Private collection, France
Yann Le Mouel, Paris, 23 May 2007, Lot 108
Howard Greenberg Gallery, New York, 2007
Other prints of this image:
Vanity Fair, February 1928, p. 49
Steichen the Photographer (The Museum of Modern Art, 1961), p. 27
Edward Steichen, A Life in Photography, (New York, 1963), pl. 28
Barbara Haskell, Edward Steichen (New York: Whitney Museum of American Art, 2000), cover and p. 79
Barbara Haskell, The American Century: Art and Culture 1900-1950 (New York: Whitney Museum of American Art, 1999), pl. 246
Joanna Steichen, Steichen's Legacy: Photographs, 1895-1973 (New York, 2000), pl. 79
Cleveland Amory and Frederic Bradlee, Vanity Fair: A Cavalcade of the 1920s and 1930s (New York, 1960), p. 151
Diana Edkins, Vanity Fair: Photographs of an Age, 1914-1936 (New York, 1982), p. 83
Peter Galassi, American Photography 1890-1965 (The Museum of Modern Art, 1995), p. 125
Sarah Greenough, Joel Snyder, David Travis, and Colin Westerbeck, On the Art of Fixing a Shadow: One Hundred and Fifty Years of Photography (National Gallery of Art and Art Institute of Chicago, 1989), p. 284
Maria Morris Hambourg and Christopher Phillips, The New Vision: Photography Between the World Wars, Ford Motor Company Collection at the Metropolitan Museum of Art (New York, 1988), p. 33
In his autobiography, A Life in Photography, Steichen gave a vivid description of the sitting:
'The day I made . . . [these pictures] . . . Gloria Swanson and I had had a long session, with many changes of costume and different lighting effects. At the end of the session, I took a piece of black lace veil and hung it in front of her face. She recognized the idea at once. Her eyes dilated, and her look was that of a leopardess lurking behind leafy shrubbery, watching her prey. You don't have to explain things to a dynamic and intelligent personality like Miss Swanson. Her mind works swiftly and intuitively' (A Life in Photography, Chapter 8, unpaginated).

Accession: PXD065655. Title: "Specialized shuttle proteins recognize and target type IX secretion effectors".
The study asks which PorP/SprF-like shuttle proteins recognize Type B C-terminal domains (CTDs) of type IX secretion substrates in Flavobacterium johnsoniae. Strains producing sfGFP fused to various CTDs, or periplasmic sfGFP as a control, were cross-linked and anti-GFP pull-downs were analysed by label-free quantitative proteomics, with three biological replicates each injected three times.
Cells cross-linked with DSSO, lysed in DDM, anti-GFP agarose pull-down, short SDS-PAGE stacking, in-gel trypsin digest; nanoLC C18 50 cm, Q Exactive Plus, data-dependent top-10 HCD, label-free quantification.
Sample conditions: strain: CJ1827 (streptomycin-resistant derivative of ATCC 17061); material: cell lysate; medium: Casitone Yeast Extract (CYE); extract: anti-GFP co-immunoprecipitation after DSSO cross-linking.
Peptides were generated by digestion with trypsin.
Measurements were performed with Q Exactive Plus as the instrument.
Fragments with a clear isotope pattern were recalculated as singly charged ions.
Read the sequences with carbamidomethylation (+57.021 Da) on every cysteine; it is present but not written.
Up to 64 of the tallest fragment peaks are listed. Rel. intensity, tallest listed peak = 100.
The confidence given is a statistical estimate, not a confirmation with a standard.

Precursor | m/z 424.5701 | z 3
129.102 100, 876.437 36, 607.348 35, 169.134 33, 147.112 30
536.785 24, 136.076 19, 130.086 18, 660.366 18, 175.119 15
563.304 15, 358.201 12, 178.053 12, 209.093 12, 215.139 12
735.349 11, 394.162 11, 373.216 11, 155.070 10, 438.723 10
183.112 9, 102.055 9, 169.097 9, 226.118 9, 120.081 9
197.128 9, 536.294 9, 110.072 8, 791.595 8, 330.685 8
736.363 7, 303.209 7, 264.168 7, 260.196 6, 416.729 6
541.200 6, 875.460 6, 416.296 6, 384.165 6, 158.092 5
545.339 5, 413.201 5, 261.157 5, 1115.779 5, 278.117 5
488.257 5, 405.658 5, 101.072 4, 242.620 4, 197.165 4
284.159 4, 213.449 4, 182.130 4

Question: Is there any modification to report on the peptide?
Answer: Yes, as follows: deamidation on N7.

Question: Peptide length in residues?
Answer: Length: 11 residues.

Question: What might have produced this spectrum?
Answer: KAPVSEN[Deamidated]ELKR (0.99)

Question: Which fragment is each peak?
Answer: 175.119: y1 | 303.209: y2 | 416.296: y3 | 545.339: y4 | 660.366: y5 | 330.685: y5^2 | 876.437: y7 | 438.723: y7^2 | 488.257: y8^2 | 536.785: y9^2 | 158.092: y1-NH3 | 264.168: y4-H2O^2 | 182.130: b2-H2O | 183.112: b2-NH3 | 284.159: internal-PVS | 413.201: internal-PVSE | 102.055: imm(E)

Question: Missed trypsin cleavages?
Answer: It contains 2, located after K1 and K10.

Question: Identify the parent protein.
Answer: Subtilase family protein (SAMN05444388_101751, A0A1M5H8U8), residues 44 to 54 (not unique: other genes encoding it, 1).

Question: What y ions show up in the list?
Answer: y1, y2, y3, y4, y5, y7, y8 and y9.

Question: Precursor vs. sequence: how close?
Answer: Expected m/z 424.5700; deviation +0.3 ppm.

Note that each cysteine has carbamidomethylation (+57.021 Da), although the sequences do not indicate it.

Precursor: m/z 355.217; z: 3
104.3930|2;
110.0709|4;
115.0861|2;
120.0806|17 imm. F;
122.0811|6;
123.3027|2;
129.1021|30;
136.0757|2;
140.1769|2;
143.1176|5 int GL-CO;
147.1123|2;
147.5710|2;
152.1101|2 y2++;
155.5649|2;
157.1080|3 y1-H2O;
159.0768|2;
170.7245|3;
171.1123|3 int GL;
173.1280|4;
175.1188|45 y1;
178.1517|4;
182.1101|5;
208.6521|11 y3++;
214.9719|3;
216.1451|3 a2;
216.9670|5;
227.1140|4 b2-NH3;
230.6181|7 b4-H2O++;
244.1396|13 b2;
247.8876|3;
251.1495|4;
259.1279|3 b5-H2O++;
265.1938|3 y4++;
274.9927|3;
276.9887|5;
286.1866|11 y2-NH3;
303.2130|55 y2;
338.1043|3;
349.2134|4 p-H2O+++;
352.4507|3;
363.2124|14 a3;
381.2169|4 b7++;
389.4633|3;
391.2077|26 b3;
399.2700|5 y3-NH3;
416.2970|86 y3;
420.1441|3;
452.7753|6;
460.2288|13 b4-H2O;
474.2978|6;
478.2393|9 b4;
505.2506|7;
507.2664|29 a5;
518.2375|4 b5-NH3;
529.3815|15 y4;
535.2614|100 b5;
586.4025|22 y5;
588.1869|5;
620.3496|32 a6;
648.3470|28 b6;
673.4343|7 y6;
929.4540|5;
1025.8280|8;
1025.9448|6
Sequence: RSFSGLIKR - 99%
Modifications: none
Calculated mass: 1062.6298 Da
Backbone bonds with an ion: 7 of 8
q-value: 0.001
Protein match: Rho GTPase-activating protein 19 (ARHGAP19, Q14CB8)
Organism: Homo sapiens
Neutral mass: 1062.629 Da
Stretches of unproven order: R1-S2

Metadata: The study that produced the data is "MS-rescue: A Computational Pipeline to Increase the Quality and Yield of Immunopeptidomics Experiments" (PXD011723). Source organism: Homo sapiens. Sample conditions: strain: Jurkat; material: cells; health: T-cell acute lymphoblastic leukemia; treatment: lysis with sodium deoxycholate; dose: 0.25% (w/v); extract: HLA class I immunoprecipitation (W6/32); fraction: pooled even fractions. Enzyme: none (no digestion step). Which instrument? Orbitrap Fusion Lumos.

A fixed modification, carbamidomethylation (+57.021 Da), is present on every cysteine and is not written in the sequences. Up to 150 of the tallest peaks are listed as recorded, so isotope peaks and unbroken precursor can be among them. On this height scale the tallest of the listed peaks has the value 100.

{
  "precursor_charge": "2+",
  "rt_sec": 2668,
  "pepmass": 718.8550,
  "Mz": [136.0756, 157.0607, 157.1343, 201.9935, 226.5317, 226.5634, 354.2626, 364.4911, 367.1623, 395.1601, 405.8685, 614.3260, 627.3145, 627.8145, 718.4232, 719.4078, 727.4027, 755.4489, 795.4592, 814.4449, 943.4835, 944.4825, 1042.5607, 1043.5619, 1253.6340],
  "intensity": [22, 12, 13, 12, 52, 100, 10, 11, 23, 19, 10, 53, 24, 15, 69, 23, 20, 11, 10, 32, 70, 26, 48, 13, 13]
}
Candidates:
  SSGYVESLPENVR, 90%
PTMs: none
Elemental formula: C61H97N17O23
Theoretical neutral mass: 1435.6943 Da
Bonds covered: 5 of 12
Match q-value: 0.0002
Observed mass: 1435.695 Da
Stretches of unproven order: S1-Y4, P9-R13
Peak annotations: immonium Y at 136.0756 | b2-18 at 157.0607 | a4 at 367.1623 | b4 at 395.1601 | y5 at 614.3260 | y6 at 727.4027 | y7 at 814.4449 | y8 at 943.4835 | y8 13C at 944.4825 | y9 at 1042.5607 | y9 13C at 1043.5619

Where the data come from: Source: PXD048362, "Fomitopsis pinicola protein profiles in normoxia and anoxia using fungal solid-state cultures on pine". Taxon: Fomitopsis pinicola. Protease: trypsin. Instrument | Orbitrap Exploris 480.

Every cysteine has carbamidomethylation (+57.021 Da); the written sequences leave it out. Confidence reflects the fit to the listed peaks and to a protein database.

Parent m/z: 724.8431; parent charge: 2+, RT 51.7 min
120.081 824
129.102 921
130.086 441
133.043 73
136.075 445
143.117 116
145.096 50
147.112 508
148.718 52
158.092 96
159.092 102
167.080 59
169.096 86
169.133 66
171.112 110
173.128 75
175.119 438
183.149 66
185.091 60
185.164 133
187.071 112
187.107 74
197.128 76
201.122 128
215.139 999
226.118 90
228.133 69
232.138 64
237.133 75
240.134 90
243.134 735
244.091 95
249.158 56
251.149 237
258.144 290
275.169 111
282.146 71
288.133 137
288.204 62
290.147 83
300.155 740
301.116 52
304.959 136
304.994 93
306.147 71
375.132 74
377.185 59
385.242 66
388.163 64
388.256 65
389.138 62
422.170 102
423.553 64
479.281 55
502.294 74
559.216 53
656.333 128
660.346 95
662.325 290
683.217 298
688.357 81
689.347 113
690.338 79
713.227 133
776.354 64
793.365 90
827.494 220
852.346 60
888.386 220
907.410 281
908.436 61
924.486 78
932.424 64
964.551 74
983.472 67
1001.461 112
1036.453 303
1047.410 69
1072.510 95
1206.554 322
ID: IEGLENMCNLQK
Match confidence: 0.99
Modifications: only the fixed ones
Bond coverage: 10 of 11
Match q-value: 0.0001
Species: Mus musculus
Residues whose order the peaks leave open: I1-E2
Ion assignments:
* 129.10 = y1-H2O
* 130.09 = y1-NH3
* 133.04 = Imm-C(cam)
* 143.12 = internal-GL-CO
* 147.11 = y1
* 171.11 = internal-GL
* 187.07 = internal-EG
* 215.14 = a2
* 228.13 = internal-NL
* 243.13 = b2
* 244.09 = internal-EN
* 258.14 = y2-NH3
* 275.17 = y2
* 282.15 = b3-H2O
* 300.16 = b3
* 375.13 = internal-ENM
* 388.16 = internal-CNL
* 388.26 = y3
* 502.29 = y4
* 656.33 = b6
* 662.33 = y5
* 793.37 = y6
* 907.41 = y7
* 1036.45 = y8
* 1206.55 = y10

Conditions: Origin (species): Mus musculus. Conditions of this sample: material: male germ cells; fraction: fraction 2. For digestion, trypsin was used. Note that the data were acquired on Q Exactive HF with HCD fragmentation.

The photograph offered here is the definitive image from this session and was first published in the February 1928 issue of Vanity Fair. The Vanity Fair caption read, ‘A Much Screened Lady—Gloria Swanson: The star has made a film version of Miss Thompson, the [Somerset] Maugham story which is better known as ‘Rain.’’ Rain, concerning a prostitute and a reformer, was one of Maugham’s most famous stories, and Swanson was nominated for an Academy Award for her starring role. As Diana Edkins points out in her notes for this photograph, Swanson was, by the end of the 1920s, the highest-paid woman in the world. In addition to her persona as a femme fatale, she was also a businesswoman who produced her own films for more than a decade.
Edward Steichen was one of the few photographers to have made a seamless transition from the artistic realm of the Photo-Secession to the lucrative world of commercial photography. Like Swanson, he was at the top of his game when this photograph was taken. As chief photographer for Condé Nast, he continued the incisive, dramatic portraiture he had begun years earlier with such sitters as Eleanora Duse and J. Pierpont Morgan. Even those critical of his move to the world of commerce conceded that his celebrity portrait photography was superb. Of Steichen’s portraits for Vogue and Vanity Fair, Beaumont Newhall wrote, ‘These photographs are brilliant and forceful; they form a pictorial biography of the men of letters, actors, artists, statesmen of the 1920s and 1930s, doing for that generation what Nadar did for the mid-nineteenth century intellectual world of Paris' (The History of Photography, 1964 edition, p. 190).
The print offered here was the actual print reproduced in the 1930 volume of Photographie, an annual published by the influential Arts et Metiers Graphiques in Paris. Committed to the cutting-edge photography of the day, the Photographie annuals sourced a variety of imagery from America and Europe and presented it in rich photogravure. In the 1930 volume, Steichen’s dramatic portrait of Swanson was reproduced alongside the avant-garde work of such artists as Man Ray, Brassaï, Maurice Tabard, André Kertész, Roger Parry, and Herbert Bayer.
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